Click OK when you’re done. You will probably see a warning message about stored passwords – that’s okay, because we told it to encrypt the passwords (using an md5 hash) back in step 3. You may also see a warning about server instrumentation, that’s okay. If you see a warning telling you to install an admin-pack or postgresql-contrib, that’s fine – we actually did that already, back in step 2.

At this point, your database installation is complete. Right now, you only have access to one database, called ‘postgres’. Double-clicking on the icon will connect to it, allowing you to browse through its structure of tablespaces, schemas, and catalogs. At the bottom of the tree, you should see login roles, which includes the user we created in step 5. Feel free to browse around the postgres database, but don’t modify it in any way – it’s the maintenance database, not meant for user data. You could add a user database at this point, but this tutorial won’t be getting into that until part 3. At this time, you may wish to browse the help documentation and familiarize yourself with pgAdmin.

Thus concludes this installation of the PostgreSQL database. Coming up in Step 2, we will install GEOS and GDAL, some important dependencies of the spatial database extender PostGIS.

Favor the World File

A world file is a text file that is distributed with many raster datasets. It contains six lines of instructions which describe the location, scale, and rotation of the raster image. ArcGIS can read display information from the world file – but by default, it does not. Instead, ArcGIS prefers to read this information from the raster’s spatial header, if it exists. Many of the common raster formats, including as TIFF and IMG, have spatial headers, making the world file redundant.

If you really, really want to, you can force ArcGIS to always use the world file, if it is available. You may wish to do this because you want to standardize the spatial data associated with each raster, regardless of format. A text file is easier to standardize than the spatial headers of disparate image types. However, you have to be careful about this, because the world file and the spatial header info are not always the same. Choosing to favor the world file could change the spatial properties of your archive data.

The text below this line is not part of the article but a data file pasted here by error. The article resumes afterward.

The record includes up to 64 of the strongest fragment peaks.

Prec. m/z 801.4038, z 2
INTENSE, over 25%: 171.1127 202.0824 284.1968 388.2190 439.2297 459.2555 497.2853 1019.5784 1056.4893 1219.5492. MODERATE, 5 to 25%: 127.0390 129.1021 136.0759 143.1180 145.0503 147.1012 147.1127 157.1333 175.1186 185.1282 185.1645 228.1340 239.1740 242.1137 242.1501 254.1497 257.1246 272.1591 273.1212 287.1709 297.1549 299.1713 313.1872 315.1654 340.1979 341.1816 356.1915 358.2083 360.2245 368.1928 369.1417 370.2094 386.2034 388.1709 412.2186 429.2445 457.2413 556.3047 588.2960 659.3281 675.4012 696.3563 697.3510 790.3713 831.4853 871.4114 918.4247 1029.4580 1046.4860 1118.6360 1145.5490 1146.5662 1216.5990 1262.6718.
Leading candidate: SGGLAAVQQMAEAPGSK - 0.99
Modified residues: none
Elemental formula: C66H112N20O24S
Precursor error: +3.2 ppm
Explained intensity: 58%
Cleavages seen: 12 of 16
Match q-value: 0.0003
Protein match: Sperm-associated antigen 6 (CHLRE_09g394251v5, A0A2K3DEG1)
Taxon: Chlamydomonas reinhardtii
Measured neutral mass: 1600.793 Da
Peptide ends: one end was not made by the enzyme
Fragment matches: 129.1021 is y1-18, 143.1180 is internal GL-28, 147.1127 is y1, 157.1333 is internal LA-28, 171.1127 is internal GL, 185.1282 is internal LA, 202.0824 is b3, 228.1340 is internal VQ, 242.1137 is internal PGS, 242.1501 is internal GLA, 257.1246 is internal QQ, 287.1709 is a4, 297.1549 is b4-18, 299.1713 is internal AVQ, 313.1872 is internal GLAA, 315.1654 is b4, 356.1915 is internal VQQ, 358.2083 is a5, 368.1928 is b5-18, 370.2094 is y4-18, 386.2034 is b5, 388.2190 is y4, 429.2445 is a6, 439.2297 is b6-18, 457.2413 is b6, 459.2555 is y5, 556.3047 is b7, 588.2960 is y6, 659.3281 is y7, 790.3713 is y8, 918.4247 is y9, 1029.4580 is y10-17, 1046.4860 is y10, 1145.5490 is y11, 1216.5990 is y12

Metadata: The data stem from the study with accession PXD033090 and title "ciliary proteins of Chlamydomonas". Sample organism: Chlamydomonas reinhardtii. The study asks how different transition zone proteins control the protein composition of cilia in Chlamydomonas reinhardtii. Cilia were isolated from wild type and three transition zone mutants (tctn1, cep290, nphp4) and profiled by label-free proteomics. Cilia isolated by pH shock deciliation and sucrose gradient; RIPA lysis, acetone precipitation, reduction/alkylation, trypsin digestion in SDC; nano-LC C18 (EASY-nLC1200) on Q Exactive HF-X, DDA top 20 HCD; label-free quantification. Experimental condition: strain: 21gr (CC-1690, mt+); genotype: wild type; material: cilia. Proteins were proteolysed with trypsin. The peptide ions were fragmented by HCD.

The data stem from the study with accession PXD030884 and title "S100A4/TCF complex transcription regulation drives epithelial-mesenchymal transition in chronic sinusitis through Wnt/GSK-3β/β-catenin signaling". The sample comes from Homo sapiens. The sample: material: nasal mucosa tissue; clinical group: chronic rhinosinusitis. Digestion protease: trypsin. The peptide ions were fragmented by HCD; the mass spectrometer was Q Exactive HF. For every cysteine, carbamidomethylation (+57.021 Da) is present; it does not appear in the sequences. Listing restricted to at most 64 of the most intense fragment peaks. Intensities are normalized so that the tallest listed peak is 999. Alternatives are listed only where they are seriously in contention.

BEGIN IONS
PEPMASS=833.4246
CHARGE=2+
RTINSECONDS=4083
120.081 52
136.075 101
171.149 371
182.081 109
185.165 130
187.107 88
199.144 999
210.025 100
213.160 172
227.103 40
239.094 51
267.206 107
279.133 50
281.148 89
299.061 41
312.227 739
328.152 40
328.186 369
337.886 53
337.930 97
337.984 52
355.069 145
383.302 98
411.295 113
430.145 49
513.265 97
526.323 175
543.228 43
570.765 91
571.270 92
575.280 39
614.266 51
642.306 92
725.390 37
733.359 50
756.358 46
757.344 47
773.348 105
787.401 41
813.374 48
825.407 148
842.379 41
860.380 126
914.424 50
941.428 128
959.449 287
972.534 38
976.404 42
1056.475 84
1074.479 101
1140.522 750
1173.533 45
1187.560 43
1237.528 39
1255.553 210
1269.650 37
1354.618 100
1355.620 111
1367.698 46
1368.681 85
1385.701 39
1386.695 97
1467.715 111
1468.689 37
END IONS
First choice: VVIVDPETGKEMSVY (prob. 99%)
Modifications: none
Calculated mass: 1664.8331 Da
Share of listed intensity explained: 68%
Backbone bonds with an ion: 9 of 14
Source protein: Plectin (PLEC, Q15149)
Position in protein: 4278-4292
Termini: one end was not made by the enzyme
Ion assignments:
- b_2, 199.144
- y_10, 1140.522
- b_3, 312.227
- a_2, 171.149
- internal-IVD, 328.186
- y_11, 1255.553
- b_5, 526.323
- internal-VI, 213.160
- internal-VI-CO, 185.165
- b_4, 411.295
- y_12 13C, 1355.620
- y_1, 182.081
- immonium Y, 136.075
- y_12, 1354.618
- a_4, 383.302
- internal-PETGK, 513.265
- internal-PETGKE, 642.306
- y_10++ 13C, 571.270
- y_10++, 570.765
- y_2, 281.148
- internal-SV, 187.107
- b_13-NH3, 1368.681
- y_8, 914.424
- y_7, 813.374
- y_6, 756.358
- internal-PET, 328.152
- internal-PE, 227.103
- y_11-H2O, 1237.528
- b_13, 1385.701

In ArcGIS 10, all you have to do to favor the world file is tick a checkbox in the ArcMap (or ArcCatalog) options. It’s a bit trickier in ArcGIS 9.x. You have to enter the Windows registry and search for the correct key. For Windows XP Professional SP3, the key is located at:
The default value for this key is false. Setting it to true will force ArcGIS to favor the world file. Double-click the key to change its value.

Full Color Shaded Relief

Contour maps have essentially gone out of fashion, replaced by shaded relief. There are still plenty of uses for contours, but they just don’t look as cool as a well-drawn hillshade. A colored hillshade is even more exciting. Traditionally, the easiest way to do that in ArcGIS was to place a color stretched DEM over the hillshade, and then reduce the transparency of the DEM. There are two major problems with this solution. One problem is that the transparency washes out the colors in the DEM, making the image too pale and bland. (This can be alleviated by choosing extremely bright colors, or adjusting the number of standard deviations in the stretch, but never quite solved.)The other is that when a transparent DEM over a hillshade is exported as a PDF (so that it can be edited in Adobe Illustrator), the alpha values are recalculated, making the image significantly darker.

Now, through the use of some deep image processing techniques, it is possible to brighten up your DEM overlays. The trick is to use pansharpening. Pansharpening uses a high resolution greyscale image to increase the color resolution of a multi-band color image. Don’t worry if you don’t exactly understand what’s going to happen – the wonderful folks at the ArcGIS mapping blog have put together a great tutorial. Within ten minutes, you’ll be wowing yourself with unbelievable shaded relief – without the hassles of transparency.